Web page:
In her writing debut Girl Meets God, Lauren Winner shared her experience of growing up in the Orthodox Jewish faith and falling in love with the God of the New Testament, Jesus. Still: Notes of a Mid-faith Crisis reflects Winner's struggle and triumphs with faith, after the honeymoon of conversion has faded. She questions where God is in the midst of daily life, even as she mourns the end of her five-year marriage. Yet, despite her doubts, Winner still finds the Christian story best explains her story, and she continues seeking, questioning but hopeful.
Average Customer Rating:
(2 Reviews) 2
Rating Snapshot(2 reviews)
1 out of 250%customers would recommend this product to a friend.
Customer Reviews for Still: Notes on a Mid-Faith Crisis
I wrote this review a couple of minutes after finishing this book.
This is food for thoughts. Excellent food.
Lately, I've been taking an interest into theology and I was really intrigued by this book the first time I saw it.
I took my time to read it and what can I say now? I. loved. reading. Still!
Winner has a different perspective than mine on some subjects but on the other hand, there were MANY things she said that made really reflect and that truly hit me deeply. Still is the kind of work that deserves a re-read just so a reader like me can fully grasp the heart of the message.
Lauren is very transparent, very intellectual (and very funny at times!). This journey was really fascinating as it exposed some truths that I would not have remarked before reading this. (Heavens, she really researched before writing. WOW!)
Also, the author definitely is a wordsmith. She's one of the best I've read. (You might need a dictionary (a lot!) while reading)
I would recommend this book both to those who are going through a mid-faith crisis or not. I don’t know how to fully explain how much I enjoyed it.
Excellent. Simply Excellent.
Share this review:
0of0voted this as helpful.
Review 2 for Still: Notes on a Mid-Faith Crisis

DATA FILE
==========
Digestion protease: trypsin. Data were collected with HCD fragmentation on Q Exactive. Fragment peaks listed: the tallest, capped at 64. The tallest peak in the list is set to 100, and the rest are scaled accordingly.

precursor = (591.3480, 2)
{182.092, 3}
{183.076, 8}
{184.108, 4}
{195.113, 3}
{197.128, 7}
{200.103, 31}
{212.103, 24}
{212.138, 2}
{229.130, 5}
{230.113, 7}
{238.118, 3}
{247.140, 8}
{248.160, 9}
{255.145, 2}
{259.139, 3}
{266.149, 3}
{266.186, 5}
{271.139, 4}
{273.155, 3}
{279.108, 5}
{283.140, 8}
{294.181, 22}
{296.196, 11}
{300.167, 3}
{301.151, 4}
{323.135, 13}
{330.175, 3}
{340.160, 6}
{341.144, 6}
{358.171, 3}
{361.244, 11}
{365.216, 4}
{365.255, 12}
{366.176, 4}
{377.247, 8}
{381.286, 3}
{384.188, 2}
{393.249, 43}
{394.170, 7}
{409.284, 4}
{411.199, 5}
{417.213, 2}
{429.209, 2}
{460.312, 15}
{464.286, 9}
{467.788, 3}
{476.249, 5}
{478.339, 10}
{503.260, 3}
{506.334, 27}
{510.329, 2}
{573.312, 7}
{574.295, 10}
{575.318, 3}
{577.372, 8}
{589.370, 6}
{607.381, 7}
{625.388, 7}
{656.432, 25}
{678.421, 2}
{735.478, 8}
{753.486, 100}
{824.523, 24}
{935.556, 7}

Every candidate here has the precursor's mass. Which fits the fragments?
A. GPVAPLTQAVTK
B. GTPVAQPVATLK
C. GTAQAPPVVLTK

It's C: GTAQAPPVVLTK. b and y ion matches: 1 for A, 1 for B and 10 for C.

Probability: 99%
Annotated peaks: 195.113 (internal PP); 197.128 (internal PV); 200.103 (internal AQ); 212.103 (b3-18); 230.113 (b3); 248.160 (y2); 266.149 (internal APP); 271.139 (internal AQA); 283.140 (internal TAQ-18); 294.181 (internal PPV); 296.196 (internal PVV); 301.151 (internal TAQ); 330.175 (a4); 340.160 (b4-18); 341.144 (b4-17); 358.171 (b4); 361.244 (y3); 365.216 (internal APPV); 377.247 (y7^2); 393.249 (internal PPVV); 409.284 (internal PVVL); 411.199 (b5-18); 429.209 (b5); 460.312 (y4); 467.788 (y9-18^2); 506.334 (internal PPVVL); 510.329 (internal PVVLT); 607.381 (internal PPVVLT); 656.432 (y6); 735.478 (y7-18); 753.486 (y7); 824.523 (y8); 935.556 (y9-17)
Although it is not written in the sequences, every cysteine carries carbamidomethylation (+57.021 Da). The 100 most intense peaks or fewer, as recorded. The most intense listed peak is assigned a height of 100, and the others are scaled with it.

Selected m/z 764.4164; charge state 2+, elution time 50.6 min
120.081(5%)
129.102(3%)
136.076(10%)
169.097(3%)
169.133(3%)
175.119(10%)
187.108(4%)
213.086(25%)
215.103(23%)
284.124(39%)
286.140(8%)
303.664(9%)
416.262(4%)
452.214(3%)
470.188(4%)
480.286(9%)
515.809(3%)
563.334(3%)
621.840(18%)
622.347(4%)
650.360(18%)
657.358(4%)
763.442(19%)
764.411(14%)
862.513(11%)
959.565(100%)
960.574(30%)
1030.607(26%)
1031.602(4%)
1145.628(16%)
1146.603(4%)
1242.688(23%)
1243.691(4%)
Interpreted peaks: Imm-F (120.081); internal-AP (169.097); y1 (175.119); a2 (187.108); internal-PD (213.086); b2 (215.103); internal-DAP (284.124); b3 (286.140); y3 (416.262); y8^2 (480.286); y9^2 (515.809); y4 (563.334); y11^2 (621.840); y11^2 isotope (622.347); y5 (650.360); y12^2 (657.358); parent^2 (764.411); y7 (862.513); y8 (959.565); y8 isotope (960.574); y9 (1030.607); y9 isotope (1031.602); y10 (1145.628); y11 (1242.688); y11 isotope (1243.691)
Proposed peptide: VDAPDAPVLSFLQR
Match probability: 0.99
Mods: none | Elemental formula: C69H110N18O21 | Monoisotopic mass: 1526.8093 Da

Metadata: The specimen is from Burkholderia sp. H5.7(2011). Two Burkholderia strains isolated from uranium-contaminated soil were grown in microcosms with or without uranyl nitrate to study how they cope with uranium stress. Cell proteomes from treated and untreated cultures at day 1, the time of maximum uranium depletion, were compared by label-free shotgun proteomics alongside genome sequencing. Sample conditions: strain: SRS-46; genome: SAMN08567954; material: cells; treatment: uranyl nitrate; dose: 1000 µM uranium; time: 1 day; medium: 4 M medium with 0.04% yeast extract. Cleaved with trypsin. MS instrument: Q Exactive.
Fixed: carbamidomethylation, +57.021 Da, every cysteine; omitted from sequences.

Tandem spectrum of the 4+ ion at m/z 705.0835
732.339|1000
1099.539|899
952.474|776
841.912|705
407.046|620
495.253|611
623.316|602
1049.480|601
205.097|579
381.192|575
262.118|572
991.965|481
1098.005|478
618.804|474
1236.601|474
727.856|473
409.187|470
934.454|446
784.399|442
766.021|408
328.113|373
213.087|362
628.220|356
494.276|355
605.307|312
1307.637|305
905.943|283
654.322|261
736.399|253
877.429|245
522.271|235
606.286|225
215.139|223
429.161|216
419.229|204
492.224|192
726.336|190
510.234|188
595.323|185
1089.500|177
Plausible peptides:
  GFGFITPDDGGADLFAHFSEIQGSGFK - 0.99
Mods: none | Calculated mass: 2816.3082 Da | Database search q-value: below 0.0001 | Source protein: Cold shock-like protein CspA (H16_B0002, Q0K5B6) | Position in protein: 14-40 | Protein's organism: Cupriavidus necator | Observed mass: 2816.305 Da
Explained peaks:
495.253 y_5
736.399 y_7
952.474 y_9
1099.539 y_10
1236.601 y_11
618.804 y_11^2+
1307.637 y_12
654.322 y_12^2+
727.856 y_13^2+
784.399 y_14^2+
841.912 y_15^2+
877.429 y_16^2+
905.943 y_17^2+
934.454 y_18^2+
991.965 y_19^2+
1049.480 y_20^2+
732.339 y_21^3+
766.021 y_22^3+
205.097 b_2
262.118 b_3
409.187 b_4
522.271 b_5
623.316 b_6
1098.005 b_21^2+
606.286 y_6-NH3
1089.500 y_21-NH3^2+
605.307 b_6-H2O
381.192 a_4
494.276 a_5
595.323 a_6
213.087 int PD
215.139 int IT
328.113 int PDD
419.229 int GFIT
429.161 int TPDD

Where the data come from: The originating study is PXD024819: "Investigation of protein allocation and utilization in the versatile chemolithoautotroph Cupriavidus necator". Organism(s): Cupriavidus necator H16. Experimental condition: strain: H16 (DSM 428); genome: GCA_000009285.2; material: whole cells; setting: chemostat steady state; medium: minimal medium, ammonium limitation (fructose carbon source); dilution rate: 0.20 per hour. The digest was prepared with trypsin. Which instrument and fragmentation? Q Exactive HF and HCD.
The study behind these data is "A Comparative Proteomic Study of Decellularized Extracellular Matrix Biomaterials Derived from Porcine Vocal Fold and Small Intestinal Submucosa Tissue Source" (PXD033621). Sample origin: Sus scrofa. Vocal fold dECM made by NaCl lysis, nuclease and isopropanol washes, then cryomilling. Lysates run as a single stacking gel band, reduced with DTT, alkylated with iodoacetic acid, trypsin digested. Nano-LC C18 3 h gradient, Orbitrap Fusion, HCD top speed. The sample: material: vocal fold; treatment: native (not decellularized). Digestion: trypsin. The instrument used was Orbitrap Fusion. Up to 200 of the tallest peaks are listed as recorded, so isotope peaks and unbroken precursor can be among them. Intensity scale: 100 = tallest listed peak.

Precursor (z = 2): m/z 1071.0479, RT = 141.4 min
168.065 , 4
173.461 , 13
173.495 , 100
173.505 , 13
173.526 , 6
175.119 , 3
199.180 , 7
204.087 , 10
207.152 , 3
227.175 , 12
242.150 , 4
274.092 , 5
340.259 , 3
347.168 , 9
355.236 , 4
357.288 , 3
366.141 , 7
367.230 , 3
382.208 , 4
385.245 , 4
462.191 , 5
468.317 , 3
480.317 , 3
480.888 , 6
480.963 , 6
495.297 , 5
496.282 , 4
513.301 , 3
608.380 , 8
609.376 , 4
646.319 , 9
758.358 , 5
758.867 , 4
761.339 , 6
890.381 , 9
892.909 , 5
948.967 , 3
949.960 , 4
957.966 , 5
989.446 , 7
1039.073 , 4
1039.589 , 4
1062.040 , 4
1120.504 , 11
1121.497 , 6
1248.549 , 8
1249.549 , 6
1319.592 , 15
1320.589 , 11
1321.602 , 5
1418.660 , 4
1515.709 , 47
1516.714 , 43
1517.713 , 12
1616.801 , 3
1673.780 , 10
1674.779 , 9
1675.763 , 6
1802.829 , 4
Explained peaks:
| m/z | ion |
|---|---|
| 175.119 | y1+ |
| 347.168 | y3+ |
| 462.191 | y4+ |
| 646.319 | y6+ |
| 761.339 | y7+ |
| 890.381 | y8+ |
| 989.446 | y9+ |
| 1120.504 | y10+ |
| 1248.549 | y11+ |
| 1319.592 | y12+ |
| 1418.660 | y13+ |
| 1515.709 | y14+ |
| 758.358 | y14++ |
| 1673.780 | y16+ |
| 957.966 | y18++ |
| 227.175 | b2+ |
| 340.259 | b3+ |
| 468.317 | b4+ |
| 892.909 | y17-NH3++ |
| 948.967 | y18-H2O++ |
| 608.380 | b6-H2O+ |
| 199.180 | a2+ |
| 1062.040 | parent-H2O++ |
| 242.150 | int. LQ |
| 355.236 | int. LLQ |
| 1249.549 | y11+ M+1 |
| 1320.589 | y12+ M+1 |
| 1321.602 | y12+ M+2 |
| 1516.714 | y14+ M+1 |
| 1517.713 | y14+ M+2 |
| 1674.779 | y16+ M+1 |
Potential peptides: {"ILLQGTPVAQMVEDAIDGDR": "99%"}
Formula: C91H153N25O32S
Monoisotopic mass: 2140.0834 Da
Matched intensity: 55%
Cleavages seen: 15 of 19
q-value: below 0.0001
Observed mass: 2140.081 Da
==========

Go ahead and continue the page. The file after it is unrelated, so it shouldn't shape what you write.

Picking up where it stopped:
"I feel, therefore I am" religion
Date:September 4, 2012
The author does not, thankfully, write like a seminary professor. Unfortunately, she still doesn’t write clearly, and she doesn’t write much like a Christian—not a mature one, anyway. I know it is the nature of “inspirational” books like these for the author to reveal her inner life, but as I reached the midpoint of the book, I couldn’t help thinking: This woman is deep deep DEEP into herself--and loving every minute of it. I know we all go through introspective times, but for most of us the cure is, turn outward—God, neighbor, etc. At the risk of sounding like a simplifier, I would tell the author that she might find God more “legible” (her word) if she stared into the mirror less often. I don’t know the full story of her failed marriage, but I’m guessing her delight in stewing in her own emotions probably wasn’t a plus. (Husbands can get very peeved with a wife who seems to be constantly writing her autobiography.)
Shortly before reading this, I re-read a biography of Martin Luther, who spent his life post-1517 surrounded by a hectic household--wife, children, admirers, theology students, friends, etc. Our modern take on that would be, “Poor man—had almost no time for himself!” I don’t think Luther would see it that way. His situation ensured he couldn’t get TOO self-absorbed, and the world can be thankful he didn’t. (If you’re familiar with Luther’s chronic “hygiene problem,” you’ll probably agree with me that a painfully detailed Luther autobiography would not have been a good thing.)
I can’t fail to mention that the writing is, frankly, sloppy. Granted, in a book like this we expect a few literary rules to be broken. But here the sloppy writing works in tandem with sloppy thinking to produce—well, slop.
One closing thought: recall the old George Bernard Shaw quote: Those who can, do; those who can’t, teach. I find it ironic that the author teaches “spirituality” (and, for all I know, might be good at her job), yet she presents her own inner life as a shambles. Physician, heal thyself.